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A string of police-brutality scandals has prompted wide reconsideration of the way German authorities treat minorities and raised the question whether there might be less racial violence if officers here in Western Europe's most-populous nation were better integrated.

"I think it's great - now even the conservative newspapers are putting this issue on the front page," says Manfred Mahr, a police officer himself and founder of a watchdog group called the Federal Working Group of Critical Police Officers.Police brutality directed at minorities and foreigners residing in Germany is nothing new, but it has been made sensational in recent months by incidents such as these:

- In Berlin, an entire city police unit was dissolved when it was learned that some members had been harassing residents and buying their own equipment, particularly wooden clubs, which would deliver more punishing blows than the standard-issue rubber clubs.

- In Hannover, a 16-year-old Kurdish youth was fatally shot in the back by an officer while hanging up posters for a banned political group; police say an officer's side arm discharged accidentally while the victim fled. But a study showed the gun had been fired from less than a foot away.

- In Berlin, there were 51 reports of unprovoked assaults on Vietnamese curbside cigarette peddlers under investigation as of late August.

- In Bernau, just north of Berlin, seven police were suspended for beating Vietnamese peddlers, including one who said a customs official had attempted to rape him.

- In July, the human-rights group Amnesty International pointed to a "clear" rise in the incidence of police brutality in Berlin.

But the case that, more than any other, has brought police misbehavior into the news here has been the resignation of Werner Hackmann, who as interior minister was the top law-and-order figure for the city-state of Hamburg. He left office earlier this month amid criticism over the handling of the police beating of a 44-year-old Senegalese man.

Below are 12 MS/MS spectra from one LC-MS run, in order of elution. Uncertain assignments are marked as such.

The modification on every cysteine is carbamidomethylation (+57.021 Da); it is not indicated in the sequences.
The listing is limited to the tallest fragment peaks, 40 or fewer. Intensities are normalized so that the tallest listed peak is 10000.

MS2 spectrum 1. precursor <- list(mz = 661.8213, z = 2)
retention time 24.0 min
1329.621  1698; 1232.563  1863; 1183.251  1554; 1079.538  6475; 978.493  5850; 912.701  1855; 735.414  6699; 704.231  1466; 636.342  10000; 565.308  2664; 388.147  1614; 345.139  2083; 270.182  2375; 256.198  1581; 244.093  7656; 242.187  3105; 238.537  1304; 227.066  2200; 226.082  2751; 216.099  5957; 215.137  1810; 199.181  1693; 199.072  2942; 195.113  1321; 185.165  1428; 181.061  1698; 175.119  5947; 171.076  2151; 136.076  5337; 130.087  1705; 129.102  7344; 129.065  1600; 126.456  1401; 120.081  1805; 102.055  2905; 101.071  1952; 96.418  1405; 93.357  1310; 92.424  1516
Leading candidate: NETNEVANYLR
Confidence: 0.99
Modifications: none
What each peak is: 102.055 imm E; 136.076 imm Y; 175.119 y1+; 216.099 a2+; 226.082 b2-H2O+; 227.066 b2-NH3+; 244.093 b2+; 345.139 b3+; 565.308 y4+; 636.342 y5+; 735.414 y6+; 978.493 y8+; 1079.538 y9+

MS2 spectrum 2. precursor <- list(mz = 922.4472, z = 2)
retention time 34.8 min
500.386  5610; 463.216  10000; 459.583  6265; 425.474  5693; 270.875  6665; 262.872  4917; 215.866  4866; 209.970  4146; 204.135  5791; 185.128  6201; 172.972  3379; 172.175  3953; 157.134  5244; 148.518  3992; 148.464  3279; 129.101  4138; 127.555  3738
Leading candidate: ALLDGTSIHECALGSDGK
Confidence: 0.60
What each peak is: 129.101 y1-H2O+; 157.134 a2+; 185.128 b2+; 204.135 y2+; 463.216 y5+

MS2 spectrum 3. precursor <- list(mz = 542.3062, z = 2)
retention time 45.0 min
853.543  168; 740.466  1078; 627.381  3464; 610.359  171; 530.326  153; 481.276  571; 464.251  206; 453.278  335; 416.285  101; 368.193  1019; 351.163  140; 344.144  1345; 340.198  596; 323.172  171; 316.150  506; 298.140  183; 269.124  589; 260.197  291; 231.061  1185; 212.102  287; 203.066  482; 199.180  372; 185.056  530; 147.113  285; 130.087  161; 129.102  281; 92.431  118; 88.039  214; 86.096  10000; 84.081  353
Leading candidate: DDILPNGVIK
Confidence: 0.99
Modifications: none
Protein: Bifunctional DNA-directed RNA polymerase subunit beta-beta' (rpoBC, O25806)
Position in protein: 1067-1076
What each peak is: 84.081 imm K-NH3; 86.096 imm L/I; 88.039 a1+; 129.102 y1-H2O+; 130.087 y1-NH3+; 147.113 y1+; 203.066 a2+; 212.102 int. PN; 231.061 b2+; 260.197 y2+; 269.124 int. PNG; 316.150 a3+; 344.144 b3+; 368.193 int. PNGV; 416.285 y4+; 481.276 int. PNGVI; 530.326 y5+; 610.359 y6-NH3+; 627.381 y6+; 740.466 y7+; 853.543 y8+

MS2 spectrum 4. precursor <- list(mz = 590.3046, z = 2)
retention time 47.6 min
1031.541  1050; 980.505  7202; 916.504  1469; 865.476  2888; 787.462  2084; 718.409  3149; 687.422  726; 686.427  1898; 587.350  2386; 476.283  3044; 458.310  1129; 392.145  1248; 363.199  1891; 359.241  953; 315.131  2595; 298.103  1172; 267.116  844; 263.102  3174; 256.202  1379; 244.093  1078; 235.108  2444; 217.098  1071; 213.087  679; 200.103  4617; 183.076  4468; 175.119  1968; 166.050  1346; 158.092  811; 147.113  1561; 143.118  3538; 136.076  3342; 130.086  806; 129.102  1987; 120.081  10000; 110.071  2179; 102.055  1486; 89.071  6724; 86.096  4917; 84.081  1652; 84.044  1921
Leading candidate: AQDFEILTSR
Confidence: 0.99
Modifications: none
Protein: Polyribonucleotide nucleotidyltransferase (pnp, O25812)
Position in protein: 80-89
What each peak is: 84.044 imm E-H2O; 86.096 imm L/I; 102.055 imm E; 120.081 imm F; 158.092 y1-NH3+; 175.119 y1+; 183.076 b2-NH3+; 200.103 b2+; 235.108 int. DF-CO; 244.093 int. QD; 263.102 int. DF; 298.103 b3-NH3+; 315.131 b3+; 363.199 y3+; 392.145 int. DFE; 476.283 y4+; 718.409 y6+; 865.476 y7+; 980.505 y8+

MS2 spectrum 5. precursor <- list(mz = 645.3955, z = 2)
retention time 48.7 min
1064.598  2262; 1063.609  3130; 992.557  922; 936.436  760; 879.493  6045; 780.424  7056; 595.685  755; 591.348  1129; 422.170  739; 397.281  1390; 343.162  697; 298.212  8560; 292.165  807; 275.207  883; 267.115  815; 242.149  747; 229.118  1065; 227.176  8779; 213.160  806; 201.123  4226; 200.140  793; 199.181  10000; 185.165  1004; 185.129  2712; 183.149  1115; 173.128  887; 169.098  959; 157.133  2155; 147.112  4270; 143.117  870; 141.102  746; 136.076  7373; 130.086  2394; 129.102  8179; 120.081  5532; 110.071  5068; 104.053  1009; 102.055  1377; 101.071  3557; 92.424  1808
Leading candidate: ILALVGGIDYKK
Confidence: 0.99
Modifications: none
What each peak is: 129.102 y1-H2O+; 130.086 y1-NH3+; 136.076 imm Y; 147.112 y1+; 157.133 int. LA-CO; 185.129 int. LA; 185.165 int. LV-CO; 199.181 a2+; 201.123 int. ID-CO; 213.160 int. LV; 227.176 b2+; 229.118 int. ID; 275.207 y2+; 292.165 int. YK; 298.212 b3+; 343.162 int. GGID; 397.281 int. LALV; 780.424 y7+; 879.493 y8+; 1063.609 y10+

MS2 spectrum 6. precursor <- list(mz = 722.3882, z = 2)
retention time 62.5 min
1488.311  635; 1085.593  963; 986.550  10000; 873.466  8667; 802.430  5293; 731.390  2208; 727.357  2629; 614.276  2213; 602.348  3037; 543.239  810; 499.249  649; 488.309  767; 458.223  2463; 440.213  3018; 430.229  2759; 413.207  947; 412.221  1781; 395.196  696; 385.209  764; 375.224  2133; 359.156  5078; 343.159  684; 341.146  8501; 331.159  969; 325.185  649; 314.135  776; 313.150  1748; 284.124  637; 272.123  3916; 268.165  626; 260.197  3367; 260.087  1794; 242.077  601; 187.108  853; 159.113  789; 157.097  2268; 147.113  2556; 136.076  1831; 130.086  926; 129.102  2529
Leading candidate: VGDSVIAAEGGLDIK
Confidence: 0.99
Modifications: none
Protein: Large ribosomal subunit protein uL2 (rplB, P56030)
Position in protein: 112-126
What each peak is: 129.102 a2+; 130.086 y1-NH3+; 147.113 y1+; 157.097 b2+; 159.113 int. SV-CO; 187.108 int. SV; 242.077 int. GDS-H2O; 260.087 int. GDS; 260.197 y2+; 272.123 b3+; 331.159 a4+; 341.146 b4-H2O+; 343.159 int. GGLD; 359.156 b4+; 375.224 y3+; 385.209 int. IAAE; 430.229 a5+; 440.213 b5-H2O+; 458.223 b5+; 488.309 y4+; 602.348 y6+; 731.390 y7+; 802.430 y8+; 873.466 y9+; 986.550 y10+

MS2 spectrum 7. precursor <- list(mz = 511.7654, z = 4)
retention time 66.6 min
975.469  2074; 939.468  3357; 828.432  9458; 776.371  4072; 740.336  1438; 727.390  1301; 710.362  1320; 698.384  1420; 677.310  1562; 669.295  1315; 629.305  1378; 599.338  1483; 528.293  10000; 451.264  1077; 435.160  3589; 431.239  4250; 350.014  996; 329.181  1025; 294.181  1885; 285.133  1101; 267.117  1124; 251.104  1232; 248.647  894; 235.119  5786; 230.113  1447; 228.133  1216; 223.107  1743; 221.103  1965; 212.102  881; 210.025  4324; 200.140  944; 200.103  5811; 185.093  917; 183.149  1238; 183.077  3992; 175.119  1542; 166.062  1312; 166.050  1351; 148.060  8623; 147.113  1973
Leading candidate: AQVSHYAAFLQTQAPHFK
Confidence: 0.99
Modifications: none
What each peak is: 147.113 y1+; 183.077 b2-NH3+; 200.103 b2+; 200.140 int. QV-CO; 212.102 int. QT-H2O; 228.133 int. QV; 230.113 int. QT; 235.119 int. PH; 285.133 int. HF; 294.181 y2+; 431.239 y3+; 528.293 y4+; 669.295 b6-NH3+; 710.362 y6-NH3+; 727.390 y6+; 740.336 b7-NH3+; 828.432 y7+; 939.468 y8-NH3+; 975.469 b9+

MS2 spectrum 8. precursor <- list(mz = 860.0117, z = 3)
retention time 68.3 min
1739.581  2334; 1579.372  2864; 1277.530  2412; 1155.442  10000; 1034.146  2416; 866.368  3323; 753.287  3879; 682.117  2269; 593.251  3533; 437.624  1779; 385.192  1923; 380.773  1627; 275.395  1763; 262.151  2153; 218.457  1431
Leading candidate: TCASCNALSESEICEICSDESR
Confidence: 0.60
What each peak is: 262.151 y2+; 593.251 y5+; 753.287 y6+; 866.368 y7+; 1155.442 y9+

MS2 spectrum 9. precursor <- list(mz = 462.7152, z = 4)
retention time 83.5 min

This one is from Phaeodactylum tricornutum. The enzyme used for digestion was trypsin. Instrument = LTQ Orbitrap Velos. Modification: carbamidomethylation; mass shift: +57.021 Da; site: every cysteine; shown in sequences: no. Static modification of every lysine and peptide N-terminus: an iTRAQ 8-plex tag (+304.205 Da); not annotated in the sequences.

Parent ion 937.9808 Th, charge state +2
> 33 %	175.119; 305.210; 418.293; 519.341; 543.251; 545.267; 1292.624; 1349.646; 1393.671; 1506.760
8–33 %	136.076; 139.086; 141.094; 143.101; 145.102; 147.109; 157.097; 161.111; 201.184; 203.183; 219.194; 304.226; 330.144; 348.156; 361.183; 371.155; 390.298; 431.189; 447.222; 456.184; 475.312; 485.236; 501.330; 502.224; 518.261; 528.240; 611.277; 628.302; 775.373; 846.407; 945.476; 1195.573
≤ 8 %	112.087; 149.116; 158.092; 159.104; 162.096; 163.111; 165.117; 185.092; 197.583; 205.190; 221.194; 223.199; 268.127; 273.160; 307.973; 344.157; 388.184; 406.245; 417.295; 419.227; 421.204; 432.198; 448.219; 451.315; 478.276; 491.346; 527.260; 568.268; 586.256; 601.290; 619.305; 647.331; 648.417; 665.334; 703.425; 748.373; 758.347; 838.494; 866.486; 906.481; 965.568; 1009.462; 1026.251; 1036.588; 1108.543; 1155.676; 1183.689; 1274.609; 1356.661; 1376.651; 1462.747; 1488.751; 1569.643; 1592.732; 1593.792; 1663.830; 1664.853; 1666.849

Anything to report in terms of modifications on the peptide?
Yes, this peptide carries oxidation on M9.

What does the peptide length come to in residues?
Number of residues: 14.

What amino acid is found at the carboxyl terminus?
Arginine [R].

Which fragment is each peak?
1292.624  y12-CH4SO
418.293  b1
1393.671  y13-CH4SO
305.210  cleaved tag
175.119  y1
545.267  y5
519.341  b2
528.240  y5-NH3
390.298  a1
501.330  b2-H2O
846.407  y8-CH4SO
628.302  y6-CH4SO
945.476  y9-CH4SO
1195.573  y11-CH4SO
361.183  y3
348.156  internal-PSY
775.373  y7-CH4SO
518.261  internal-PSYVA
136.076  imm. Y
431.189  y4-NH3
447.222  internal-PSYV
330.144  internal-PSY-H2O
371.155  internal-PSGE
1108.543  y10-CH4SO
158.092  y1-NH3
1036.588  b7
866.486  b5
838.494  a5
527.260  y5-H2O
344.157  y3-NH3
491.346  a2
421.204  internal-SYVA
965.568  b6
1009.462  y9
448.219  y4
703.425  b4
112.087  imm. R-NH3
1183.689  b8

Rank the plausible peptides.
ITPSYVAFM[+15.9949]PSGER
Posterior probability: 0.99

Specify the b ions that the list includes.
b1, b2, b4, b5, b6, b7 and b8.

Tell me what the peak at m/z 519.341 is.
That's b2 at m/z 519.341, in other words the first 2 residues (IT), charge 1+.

The police in that incident were drunk; the African wound up in the hospital. He said he believes that officers attacked him because he was wearing a "No room for Nazis" sticker on his cap. In May, the officers appeared at a closed internal hearing and were let off with fines.

Initially, Hackmann defended the handling of the case, as he had on occasions when police in Hamburg - a rough-and-tumble port city - were accused of racial violence. But then another officer came forward saying that his colleagues had beaten 11 more foreigners in the basement of a lock-up near Hamburg's central train station. Hackmann decided to quit.

In doing so, he made the surprising admissions that he was "deeply ashamed" of the police and that violence was rising to unacceptable levels.

"I asked myself whether I should let myself suffer through this any longer, or whether it might be better to resign, and to send out a signal that would wake people up," he said.

Mahr observed that this "was the first time in German history that an interior minister said, `Yes, there is an exaggerated esprit de corps, there is xenophobia within the police, and there are mechanisms that keep the police from being properly controlled.' This is very important."